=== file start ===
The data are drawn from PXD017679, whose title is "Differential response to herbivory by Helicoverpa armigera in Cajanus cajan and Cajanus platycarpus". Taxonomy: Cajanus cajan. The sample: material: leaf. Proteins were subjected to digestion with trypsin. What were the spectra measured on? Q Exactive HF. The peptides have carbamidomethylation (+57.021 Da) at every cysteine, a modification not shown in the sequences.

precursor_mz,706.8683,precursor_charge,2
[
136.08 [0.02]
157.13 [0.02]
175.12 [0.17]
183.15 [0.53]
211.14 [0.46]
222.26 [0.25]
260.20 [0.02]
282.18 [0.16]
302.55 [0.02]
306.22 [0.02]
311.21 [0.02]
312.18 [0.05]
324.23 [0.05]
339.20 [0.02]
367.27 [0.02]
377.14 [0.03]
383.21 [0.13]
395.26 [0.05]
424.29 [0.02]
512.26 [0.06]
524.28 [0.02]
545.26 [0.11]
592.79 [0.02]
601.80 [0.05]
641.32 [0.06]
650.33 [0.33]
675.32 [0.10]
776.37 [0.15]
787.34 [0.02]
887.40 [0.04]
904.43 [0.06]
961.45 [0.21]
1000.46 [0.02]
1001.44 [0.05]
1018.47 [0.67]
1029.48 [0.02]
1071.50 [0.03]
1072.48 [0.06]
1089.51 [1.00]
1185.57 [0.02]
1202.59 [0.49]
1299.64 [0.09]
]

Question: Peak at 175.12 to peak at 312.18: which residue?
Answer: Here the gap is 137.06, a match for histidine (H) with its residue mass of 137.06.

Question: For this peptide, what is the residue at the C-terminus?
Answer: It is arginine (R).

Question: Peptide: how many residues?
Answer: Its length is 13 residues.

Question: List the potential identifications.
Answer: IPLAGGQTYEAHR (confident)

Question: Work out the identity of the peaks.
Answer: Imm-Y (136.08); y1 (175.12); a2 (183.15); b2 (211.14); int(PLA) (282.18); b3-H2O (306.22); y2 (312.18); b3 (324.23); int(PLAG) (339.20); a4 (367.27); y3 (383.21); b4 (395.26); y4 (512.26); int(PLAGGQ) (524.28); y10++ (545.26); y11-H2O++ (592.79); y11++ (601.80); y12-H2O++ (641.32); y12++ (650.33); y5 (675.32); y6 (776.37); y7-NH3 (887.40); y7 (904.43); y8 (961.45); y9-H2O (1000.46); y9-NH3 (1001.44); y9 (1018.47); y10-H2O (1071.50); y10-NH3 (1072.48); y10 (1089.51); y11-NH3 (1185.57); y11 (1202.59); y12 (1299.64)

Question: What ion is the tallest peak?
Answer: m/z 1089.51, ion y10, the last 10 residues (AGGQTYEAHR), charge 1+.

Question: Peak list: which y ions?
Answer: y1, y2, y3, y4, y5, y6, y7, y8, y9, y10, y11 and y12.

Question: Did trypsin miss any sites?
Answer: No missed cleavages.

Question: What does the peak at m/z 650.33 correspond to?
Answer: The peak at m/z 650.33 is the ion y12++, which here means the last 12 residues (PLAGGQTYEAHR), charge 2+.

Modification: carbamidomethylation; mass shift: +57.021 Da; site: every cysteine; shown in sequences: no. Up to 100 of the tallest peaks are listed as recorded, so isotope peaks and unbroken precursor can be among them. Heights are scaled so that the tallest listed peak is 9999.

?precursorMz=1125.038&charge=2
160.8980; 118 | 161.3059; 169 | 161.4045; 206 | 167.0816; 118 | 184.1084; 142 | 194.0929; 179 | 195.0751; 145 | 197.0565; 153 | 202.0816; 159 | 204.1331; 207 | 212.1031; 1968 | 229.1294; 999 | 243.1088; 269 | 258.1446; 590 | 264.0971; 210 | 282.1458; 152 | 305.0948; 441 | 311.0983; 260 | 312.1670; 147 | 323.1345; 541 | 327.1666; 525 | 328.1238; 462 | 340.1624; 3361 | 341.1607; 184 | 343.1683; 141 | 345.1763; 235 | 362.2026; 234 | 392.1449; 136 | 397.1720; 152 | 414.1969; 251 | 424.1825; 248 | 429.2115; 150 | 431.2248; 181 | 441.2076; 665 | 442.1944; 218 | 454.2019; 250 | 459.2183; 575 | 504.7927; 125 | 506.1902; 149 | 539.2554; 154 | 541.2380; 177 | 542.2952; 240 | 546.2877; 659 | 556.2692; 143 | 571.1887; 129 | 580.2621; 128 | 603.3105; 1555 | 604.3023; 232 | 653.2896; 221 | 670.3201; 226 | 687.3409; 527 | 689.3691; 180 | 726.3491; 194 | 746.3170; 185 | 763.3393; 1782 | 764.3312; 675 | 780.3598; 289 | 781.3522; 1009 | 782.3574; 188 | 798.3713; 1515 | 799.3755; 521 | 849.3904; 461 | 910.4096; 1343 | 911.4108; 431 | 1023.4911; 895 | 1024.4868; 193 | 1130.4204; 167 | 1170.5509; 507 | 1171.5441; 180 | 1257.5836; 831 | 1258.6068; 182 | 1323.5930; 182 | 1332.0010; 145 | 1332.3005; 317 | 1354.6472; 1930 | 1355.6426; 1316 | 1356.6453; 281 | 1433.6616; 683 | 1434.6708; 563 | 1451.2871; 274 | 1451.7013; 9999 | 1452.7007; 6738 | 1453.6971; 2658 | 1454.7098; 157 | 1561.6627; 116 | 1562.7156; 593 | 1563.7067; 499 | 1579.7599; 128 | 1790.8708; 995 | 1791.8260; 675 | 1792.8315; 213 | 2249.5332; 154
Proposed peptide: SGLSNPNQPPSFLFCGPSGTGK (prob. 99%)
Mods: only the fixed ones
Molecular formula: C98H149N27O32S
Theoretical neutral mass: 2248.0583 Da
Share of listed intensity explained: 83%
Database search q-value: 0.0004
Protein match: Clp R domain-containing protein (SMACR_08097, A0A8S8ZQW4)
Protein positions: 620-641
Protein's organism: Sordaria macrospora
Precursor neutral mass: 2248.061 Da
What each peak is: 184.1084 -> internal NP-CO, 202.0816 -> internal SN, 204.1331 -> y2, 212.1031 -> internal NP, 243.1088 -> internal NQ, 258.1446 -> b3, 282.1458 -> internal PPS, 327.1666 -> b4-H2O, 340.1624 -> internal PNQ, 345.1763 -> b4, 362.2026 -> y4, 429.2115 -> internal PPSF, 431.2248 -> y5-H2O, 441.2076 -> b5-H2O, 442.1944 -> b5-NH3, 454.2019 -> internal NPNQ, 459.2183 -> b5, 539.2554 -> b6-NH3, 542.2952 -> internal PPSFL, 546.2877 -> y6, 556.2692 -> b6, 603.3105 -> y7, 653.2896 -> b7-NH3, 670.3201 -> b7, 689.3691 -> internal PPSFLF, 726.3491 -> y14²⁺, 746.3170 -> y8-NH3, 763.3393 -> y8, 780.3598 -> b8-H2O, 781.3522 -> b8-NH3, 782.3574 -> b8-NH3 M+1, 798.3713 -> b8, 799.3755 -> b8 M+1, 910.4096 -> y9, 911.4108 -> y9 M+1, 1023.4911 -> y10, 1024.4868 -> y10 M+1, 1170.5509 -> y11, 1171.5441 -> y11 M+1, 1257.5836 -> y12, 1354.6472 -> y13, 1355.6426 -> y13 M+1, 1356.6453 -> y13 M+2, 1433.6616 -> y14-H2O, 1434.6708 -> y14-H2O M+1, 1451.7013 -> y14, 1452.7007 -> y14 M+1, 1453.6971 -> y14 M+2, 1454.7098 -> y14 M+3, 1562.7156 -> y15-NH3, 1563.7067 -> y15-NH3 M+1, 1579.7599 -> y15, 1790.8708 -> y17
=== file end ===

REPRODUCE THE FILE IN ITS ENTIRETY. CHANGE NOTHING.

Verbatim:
The data are drawn from PXD017679, whose title is "Differential response to herbivory by Helicoverpa armigera in Cajanus cajan and Cajanus platycarpus". Taxonomy: Cajanus cajan. The sample: material: leaf. Proteins were subjected to digestion with trypsin. What were the spectra measured on? Q Exactive HF. The peptides have carbamidomethylation (+57.021 Da) at every cysteine, a modification not shown in the sequences.

precursor_mz,706.8683,precursor_charge,2
[
136.08 [0.02]
157.13 [0.02]
175.12 [0.17]
183.15 [0.53]
211.14 [0.46]
222.26 [0.25]
260.20 [0.02]
282.18 [0.16]
302.55 [0.02]
306.22 [0.02]
311.21 [0.02]
312.18 [0.05]
324.23 [0.05]
339.20 [0.02]
367.27 [0.02]
377.14 [0.03]
383.21 [0.13]
395.26 [0.05]
424.29 [0.02]
512.26 [0.06]
524.28 [0.02]
545.26 [0.11]
592.79 [0.02]
601.80 [0.05]
641.32 [0.06]
650.33 [0.33]
675.32 [0.10]
776.37 [0.15]
787.34 [0.02]
887.40 [0.04]
904.43 [0.06]
961.45 [0.21]
1000.46 [0.02]
1001.44 [0.05]
1018.47 [0.67]
1029.48 [0.02]
1071.50 [0.03]
1072.48 [0.06]
1089.51 [1.00]
1185.57 [0.02]
1202.59 [0.49]
1299.64 [0.09]
]

Question: Peak at 175.12 to peak at 312.18: which residue?
Answer: Here the gap is 137.06, a match for histidine (H) with its residue mass of 137.06.

Question: For this peptide, what is the residue at the C-terminus?
Answer: It is arginine (R).

Question: Peptide: how many residues?
Answer: Its length is 13 residues.

Question: List the potential identifications.
Answer: IPLAGGQTYEAHR (confident)

Question: Work out the identity of the peaks.
Answer: Imm-Y (136.08); y1 (175.12); a2 (183.15); b2 (211.14); int(PLA) (282.18); b3-H2O (306.22); y2 (312.18); b3 (324.23); int(PLAG) (339.20); a4 (367.27); y3 (383.21); b4 (395.26); y4 (512.26); int(PLAGGQ) (524.28); y10++ (545.26); y11-H2O++ (592.79); y11++ (601.80); y12-H2O++ (641.32); y12++ (650.33); y5 (675.32); y6 (776.37); y7-NH3 (887.40); y7 (904.43); y8 (961.45); y9-H2O (1000.46); y9-NH3 (1001.44); y9 (1018.47); y10-H2O (1071.50); y10-NH3 (1072.48); y10 (1089.51); y11-NH3 (1185.57); y11 (1202.59); y12 (1299.64)

Question: What ion is the tallest peak?
Answer: m/z 1089.51, ion y10, the last 10 residues (AGGQTYEAHR), charge 1+.

Question: Peak list: which y ions?
Answer: y1, y2, y3, y4, y5, y6, y7, y8, y9, y10, y11 and y12.

Question: Did trypsin miss any sites?
Answer: No missed cleavages.

Question: What does the peak at m/z 650.33 correspond to?
Answer: The peak at m/z 650.33 is the ion y12++, which here means the last 12 residues (PLAGGQTYEAHR), charge 2+.

Modification: carbamidomethylation; mass shift: +57.021 Da; site: every cysteine; shown in sequences: no. Up to 100 of the tallest peaks are listed as recorded, so isotope peaks and unbroken precursor can be among them. Heights are scaled so that the tallest listed peak is 9999.

?precursorMz=1125.038&charge=2
160.8980; 118 | 161.3059; 169 | 161.4045; 206 | 167.0816; 118 | 184.1084; 142 | 194.0929; 179 | 195.0751; 145 | 197.0565; 153 | 202.0816; 159 | 204.1331; 207 | 212.1031; 1968 | 229.1294; 999 | 243.1088; 269 | 258.1446; 590 | 264.0971; 210 | 282.1458; 152 | 305.0948; 441 | 311.0983; 260 | 312.1670; 147 | 323.1345; 541 | 327.1666; 525 | 328.1238; 462 | 340.1624; 3361 | 341.1607; 184 | 343.1683; 141 | 345.1763; 235 | 362.2026; 234 | 392.1449; 136 | 397.1720; 152 | 414.1969; 251 | 424.1825; 248 | 429.2115; 150 | 431.2248; 181 | 441.2076; 665 | 442.1944; 218 | 454.2019; 250 | 459.2183; 575 | 504.7927; 125 | 506.1902; 149 | 539.2554; 154 | 541.2380; 177 | 542.2952; 240 | 546.2877; 659 | 556.2692; 143 | 571.1887; 129 | 580.2621; 128 | 603.3105; 1555 | 604.3023; 232 | 653.2896; 221 | 670.3201; 226 | 687.3409; 527 | 689.3691; 180 | 726.3491; 194 | 746.3170; 185 | 763.3393; 1782 | 764.3312; 675 | 780.3598; 289 | 781.3522; 1009 | 782.3574; 188 | 798.3713; 1515 | 799.3755; 521 | 849.3904; 461 | 910.4096; 1343 | 911.4108; 431 | 1023.4911; 895 | 1024.4868; 193 | 1130.4204; 167 | 1170.5509; 507 | 1171.5441; 180 | 1257.5836; 831 | 1258.6068; 182 | 1323.5930; 182 | 1332.0010; 145 | 1332.3005; 317 | 1354.6472; 1930 | 1355.6426; 1316 | 1356.6453; 281 | 1433.6616; 683 | 1434.6708; 563 | 1451.2871; 274 | 1451.7013; 9999 | 1452.7007; 6738 | 1453.6971; 2658 | 1454.7098; 157 | 1561.6627; 116 | 1562.7156; 593 | 1563.7067; 499 | 1579.7599; 128 | 1790.8708; 995 | 1791.8260; 675 | 1792.8315; 213 | 2249.5332; 154
Proposed peptide: SGLSNPNQPPSFLFCGPSGTGK (prob. 99%)
Mods: only the fixed ones
Molecular formula: C98H149N27O32S
Theoretical neutral mass: 2248.0583 Da
Share of listed intensity explained: 83%
Database search q-value: 0.0004
Protein match: Clp R domain-containing protein (SMACR_08097, A0A8S8ZQW4)
Protein positions: 620-641
Protein's organism: Sordaria macrospora
Precursor neutral mass: 2248.061 Da
What each peak is: 184.1084 -> internal NP-CO, 202.0816 -> internal SN, 204.1331 -> y2, 212.1031 -> internal NP, 243.1088 -> internal NQ, 258.1446 -> b3, 282.1458 -> internal PPS, 327.1666 -> b4-H2O, 340.1624 -> internal PNQ, 345.1763 -> b4, 362.2026 -> y4, 429.2115 -> internal PPSF, 431.2248 -> y5-H2O, 441.2076 -> b5-H2O, 442.1944 -> b5-NH3, 454.2019 -> internal NPNQ, 459.2183 -> b5, 539.2554 -> b6-NH3, 542.2952 -> internal PPSFL, 546.2877 -> y6, 556.2692 -> b6, 603.3105 -> y7, 653.2896 -> b7-NH3, 670.3201 -> b7, 689.3691 -> internal PPSFLF, 726.3491 -> y14²⁺, 746.3170 -> y8-NH3, 763.3393 -> y8, 780.3598 -> b8-H2O, 781.3522 -> b8-NH3, 782.3574 -> b8-NH3 M+1, 798.3713 -> b8, 799.3755 -> b8 M+1, 910.4096 -> y9, 911.4108 -> y9 M+1, 1023.4911 -> y10, 1024.4868 -> y10 M+1, 1170.5509 -> y11, 1171.5441 -> y11 M+1, 1257.5836 -> y12, 1354.6472 -> y13, 1355.6426 -> y13 M+1, 1356.6453 -> y13 M+2, 1433.6616 -> y14-H2O, 1434.6708 -> y14-H2O M+1, 1451.7013 -> y14, 1452.7007 -> y14 M+1, 1453.6971 -> y14 M+2, 1454.7098 -> y14 M+3, 1562.7156 -> y15-NH3, 1563.7067 -> y15-NH3 M+1, 1579.7599 -> y15, 1790.8708 -> y17